The UK, China and demographic change

6 January 2016

Aside from some great fireworks, the start of 2016 brought an additional moment of celebration for some Chinese families. After some 35 years, China officially ended its ‘one child’ policy, bringing an end to a controversial intervention in family structures thought to have reduced total births by some 400 million. However, it comes too late to avoid a significant demographic problem. China’s working age population is forecast to start declining from 2020 through the delayed effect of the one child policy, meaning economic growth will be dependent on productivity gains. There is now a serious danger that the country will ‘grow old before it grows rich.’

This is a salutary reminder of the importance of demographics to public policy – often a dominant but opaque factor. In contrast to developing economies, where high fertility rates are helping to spur growth (with around half the increase in global population increase up to 2050 projected to come from Africa, for example), for many developed economies the ratio of workers to dependents is only worsening. Some of the biggest percentage falls in working population are projected in Eurozone countries – Spain, Greece, Italy and Portugal particularly – which have had serious problems with their public finances in recent years.

For the UK, the picture is not so grim. In contrast to the stereotype of a ‘greying’ developed nations’ workforce acting as a drag on growth, the UK economy is expected to grow both per head and overall – with around half the population change due to net migration. By some estimates, the UK will become Europe’s largest economy by the 2030s; with the latest figures projecting a population of 74.3 million by 2039 – the latest in a series of upward revisions. While policymakers are generally coy about population management – with the notable exception in the UK of former minister David Willetts’ call for incentives to increase the birth rate – many developed economies implicitly manage this issue through labour market interventions, immigration, taxation and public spending.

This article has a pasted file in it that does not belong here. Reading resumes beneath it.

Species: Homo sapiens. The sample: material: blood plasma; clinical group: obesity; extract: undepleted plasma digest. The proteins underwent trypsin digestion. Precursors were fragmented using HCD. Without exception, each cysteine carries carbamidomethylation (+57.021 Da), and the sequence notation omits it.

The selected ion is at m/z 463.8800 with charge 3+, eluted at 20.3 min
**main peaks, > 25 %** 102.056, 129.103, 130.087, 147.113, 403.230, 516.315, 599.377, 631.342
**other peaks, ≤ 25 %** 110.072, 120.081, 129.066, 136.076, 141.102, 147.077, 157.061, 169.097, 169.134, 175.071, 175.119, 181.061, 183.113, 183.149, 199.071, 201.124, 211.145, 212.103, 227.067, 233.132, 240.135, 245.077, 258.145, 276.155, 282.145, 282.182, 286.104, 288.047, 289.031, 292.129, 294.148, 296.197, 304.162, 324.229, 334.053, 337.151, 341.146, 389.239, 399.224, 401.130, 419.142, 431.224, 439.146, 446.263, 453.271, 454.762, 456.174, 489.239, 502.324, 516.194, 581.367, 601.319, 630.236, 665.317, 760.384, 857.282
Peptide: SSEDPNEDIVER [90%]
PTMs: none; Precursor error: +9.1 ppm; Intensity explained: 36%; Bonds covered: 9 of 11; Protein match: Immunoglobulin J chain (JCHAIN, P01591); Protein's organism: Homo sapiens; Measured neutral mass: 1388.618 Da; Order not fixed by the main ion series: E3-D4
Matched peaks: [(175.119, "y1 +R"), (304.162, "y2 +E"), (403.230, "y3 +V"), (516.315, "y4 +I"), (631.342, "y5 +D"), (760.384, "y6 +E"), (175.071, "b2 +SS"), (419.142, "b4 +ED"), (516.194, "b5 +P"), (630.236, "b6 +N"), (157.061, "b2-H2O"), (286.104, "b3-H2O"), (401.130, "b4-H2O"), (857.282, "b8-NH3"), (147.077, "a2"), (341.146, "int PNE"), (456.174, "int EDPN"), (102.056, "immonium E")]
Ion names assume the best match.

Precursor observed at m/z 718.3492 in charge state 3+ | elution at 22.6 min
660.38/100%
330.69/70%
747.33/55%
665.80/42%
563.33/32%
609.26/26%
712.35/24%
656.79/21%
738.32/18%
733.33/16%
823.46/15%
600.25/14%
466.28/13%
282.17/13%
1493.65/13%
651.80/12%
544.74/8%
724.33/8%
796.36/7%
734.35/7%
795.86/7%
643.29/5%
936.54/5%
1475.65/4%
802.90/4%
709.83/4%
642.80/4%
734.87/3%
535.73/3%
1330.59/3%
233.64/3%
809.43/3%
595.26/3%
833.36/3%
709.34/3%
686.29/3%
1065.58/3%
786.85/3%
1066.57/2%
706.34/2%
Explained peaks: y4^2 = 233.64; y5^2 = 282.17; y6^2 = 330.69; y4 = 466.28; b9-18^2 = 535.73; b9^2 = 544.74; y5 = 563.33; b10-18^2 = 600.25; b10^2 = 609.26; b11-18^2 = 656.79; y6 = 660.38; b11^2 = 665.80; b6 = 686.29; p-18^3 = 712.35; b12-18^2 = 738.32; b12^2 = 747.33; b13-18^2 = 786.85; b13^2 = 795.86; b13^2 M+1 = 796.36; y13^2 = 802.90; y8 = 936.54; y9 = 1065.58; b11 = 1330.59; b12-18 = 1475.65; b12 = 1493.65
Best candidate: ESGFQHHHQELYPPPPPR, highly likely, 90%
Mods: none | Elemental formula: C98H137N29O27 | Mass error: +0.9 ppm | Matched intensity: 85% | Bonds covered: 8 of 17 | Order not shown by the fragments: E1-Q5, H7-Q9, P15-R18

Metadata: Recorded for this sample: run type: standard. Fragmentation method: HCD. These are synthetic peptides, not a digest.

Nevertheless, such policies will not alter the fundamentally stark choices much of the developed world will face in coming years. Limits on public service provision will require new delivery models to encourage people to plan early for getting older, such as working longer, managing social care costs and funding private pensions. Government may have to look further at eligibility for age related benefits (including regular review of the State Pension age) and consider whether some universal benefits remain sustainable. The health service will have to make tough choices about prioritisation in areas such as preventative healthcare, drugs, dementia and immunisation. Employers will have to look at new ways of offering support for workers with declining capacities to reduce their hours as they age, or in working more flexibly. The prospect of intergenerational conflict looms large as younger workers are asked to fund the retirement of a rapidly expanding number of retirees.

For the UK, the challenges are formidable and Reform will continue to look at all these issues. Nevertheless, we look likely to have it easier than many other countries.

Ed Holmes, Senior Researcher, Reform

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